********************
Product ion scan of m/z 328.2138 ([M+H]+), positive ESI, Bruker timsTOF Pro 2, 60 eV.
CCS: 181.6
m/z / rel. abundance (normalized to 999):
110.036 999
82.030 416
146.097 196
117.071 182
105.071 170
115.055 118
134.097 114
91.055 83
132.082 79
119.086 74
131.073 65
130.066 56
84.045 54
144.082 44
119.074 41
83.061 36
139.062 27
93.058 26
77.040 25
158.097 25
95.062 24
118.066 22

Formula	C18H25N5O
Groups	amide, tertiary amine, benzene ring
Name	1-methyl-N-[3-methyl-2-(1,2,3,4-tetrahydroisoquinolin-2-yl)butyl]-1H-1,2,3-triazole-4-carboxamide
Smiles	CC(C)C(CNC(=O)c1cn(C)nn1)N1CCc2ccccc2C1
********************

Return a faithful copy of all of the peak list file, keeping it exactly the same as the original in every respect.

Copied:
Product ion scan of m/z 328.2138 ([M+H]+), positive ESI, Bruker timsTOF Pro 2, 60 eV.
CCS: 181.6
m/z / rel. abundance (normalized to 999):
110.036 999
82.030 416
146.097 196
117.071 182
105.071 170
115.055 118
134.097 114
91.055 83
132.082 79
119.086 74
131.073 65
130.066 56
84.045 54
144.082 44
119.074 41
83.061 36
139.062 27
93.058 26
77.040 25
158.097 25
95.062 24
118.066 22

Formula	C18H25N5O
Groups	amide, tertiary amine, benzene ring
Name	1-methyl-N-[3-methyl-2-(1,2,3,4-tetrahydroisoquinolin-2-yl)butyl]-1H-1,2,3-triazole-4-carboxamide
Smiles	CC(C)C(CNC(=O)c1cn(C)nn1)N1CCc2ccccc2C1